October is my favorite month of the year. The air is crisp and clean, the leaves are turning and I get to spend hours on the woodpile turning big chunks of wood into smaller chunks of wood, which is the best curative I know for living in the modern world.
That world seems to be on a suicide run right off the tracks and into the ditch.
• The graphic novel treatment of Craig McDonald’s Head Games drops on October 24. The right month for a little macabre borderland noir….
In this graphic novel adaptation of the Edgar-nominated novel Head Games, Craig McDonald blends history and legend to tell the tale of the classic hard-drinking, hard-living, and hard-boiled protagonist. Artist Kevin Singles brings this noir thriller to life with a style reminiscent of the golden age of dime-store paperbacks.
It’s 1957, and aging novelist Hector Lassiter thought that his adventures were long behind him. But then he receives a treasure worth killing for: the skull of Mexican revolutionary Pancho Villa.
With his partners in crime, brooding poet Bud Fiske and hard-as-nails beauty Alicia Vicente, Hector must make a mad dash across the American southwest. If the trio can survive long enough to sell the skull to the highest bidder, they’ll score big. But in the meantime, Hector must dodge bullets from deranged fraternity members, aging soldiers of fortune, vicious warlords, and crooked feds.
Jack E Davis’s magnificent history of The Gulf. It contains this little pearl: “nature was (is?) the kindling that kept (keeps?) the fire of Manifest Destiny burning.”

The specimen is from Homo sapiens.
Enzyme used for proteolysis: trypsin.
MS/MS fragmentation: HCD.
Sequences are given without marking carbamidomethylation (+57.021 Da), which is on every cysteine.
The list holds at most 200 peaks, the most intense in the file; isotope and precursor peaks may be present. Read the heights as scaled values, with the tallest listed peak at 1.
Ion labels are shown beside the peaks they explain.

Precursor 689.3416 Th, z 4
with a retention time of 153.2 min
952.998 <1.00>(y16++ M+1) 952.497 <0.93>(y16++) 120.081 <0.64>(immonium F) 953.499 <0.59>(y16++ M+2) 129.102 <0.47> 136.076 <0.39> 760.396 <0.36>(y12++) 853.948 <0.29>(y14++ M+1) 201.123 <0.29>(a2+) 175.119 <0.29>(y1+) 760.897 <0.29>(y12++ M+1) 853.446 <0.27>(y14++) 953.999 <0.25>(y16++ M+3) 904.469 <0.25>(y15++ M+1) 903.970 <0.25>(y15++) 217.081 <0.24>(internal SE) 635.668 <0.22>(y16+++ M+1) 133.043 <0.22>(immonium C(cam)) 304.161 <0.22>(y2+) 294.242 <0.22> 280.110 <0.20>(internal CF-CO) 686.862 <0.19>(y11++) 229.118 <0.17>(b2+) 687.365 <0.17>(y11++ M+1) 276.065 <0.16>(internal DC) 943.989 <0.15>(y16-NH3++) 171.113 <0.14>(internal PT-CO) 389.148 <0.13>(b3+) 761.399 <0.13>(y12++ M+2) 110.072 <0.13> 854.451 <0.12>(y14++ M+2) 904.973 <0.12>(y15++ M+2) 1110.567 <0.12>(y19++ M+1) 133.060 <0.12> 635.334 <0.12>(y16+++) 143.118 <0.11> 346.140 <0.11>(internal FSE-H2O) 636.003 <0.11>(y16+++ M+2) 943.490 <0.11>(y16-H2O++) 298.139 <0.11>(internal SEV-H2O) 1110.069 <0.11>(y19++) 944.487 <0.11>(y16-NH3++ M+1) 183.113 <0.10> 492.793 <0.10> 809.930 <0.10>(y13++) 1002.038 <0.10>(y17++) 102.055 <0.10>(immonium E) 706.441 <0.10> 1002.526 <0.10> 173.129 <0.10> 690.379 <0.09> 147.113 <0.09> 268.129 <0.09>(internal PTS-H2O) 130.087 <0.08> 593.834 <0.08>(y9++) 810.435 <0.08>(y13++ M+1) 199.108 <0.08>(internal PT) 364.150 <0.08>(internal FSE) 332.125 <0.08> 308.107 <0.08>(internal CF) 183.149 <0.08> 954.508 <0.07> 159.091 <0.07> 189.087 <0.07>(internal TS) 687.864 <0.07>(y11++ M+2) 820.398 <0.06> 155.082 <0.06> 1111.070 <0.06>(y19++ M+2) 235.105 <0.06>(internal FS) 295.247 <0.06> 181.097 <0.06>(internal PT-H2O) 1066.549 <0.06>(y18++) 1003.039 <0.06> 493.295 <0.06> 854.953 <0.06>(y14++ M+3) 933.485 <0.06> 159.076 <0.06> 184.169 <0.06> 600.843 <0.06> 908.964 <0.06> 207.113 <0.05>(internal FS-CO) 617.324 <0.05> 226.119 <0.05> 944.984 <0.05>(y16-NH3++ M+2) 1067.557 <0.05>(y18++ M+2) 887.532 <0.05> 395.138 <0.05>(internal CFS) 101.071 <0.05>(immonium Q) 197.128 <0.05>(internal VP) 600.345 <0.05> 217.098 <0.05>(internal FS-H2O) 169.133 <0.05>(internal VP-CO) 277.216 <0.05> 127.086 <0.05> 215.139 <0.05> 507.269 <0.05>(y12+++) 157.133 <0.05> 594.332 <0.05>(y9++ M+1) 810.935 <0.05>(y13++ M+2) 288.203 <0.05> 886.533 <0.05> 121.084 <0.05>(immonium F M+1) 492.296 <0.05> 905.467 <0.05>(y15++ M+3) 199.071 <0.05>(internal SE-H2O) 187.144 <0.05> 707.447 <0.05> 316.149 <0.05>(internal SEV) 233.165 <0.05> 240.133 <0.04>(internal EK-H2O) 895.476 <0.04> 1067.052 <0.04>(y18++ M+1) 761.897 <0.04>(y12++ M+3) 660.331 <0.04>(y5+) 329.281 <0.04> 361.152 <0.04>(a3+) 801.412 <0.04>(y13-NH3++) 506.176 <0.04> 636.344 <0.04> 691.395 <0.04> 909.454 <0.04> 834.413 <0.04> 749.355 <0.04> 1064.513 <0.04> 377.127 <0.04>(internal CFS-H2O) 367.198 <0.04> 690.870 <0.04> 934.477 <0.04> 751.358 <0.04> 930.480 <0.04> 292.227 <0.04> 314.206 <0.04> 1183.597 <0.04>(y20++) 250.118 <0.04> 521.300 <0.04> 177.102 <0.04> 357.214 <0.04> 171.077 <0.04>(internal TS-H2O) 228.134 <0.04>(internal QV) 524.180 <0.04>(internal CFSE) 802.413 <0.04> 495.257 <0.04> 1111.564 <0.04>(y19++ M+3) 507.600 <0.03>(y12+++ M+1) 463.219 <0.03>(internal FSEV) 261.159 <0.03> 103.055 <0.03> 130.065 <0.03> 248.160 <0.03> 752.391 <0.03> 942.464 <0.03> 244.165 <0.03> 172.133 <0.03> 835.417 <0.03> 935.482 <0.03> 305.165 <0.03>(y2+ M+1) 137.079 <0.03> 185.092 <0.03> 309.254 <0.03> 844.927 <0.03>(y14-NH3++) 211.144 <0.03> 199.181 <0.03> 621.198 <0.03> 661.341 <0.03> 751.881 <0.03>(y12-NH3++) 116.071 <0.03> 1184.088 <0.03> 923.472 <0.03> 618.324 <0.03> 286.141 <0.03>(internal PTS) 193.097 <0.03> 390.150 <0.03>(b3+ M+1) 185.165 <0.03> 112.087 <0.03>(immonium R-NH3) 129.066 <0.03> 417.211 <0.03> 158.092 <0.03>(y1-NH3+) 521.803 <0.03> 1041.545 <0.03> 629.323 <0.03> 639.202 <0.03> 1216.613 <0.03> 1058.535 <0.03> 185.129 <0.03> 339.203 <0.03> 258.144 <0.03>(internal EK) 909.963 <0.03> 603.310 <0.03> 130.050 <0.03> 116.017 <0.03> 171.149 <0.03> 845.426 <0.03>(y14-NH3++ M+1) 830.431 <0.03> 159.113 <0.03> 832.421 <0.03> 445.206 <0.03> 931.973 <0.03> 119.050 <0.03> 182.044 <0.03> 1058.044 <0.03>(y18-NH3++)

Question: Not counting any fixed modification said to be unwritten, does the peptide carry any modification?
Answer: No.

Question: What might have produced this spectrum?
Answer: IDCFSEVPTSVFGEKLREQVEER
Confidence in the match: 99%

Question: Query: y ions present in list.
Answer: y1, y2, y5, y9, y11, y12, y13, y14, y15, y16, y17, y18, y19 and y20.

Mother nature is clearly in distress but the frontier partisan cannot help to turn to her for nurture, inspiration and dare I say redemption.
Consider it done. Looks like a book worth reading.
Davis writes about several of the indigenous cultures that flourished around the gulf for thousands of years, notably the Calusa. He describes the discovery of artifacts by a worker digging peat on Marco Island in 1895, artifacts that excited the attention of legendary archaeologist Frank Hamilton Cushing and led to modern understanding of that ancient culture. The Calusa built cities and towns atop shell mounds they constructed all over southwest Florida, dug miles of canals and artificial lakes, and traveled around the gulf by canoe. The gulf provided them with such a rich diet of fish and shellfish that when the Spanish arrived in the 16th century, they described the tribe’s members as giants, glowing with strength and health. Yet the Spanish saw the region as worthless — they sought only gold, silver and slaves — and many conquistadors starved amid its plenty.
The Gulf also recounts the massive shooting orgies of plume hunters, which was on the scale of the slaughter of the buffalo, but is not nearly so well-known.
Chapters about the terrible depredations of plume hunting during the fad for feathered women’s hats include such figures as Alfred Lechevelier, a.k.a. the Old Frenchman, who slaughtered millions of birds up and down Florida’s west coast.
We must remember that the story of the Frontier Partisans is a story of prodigality — exuberant, adventurous… but bloody and heart-breakingly wasteful.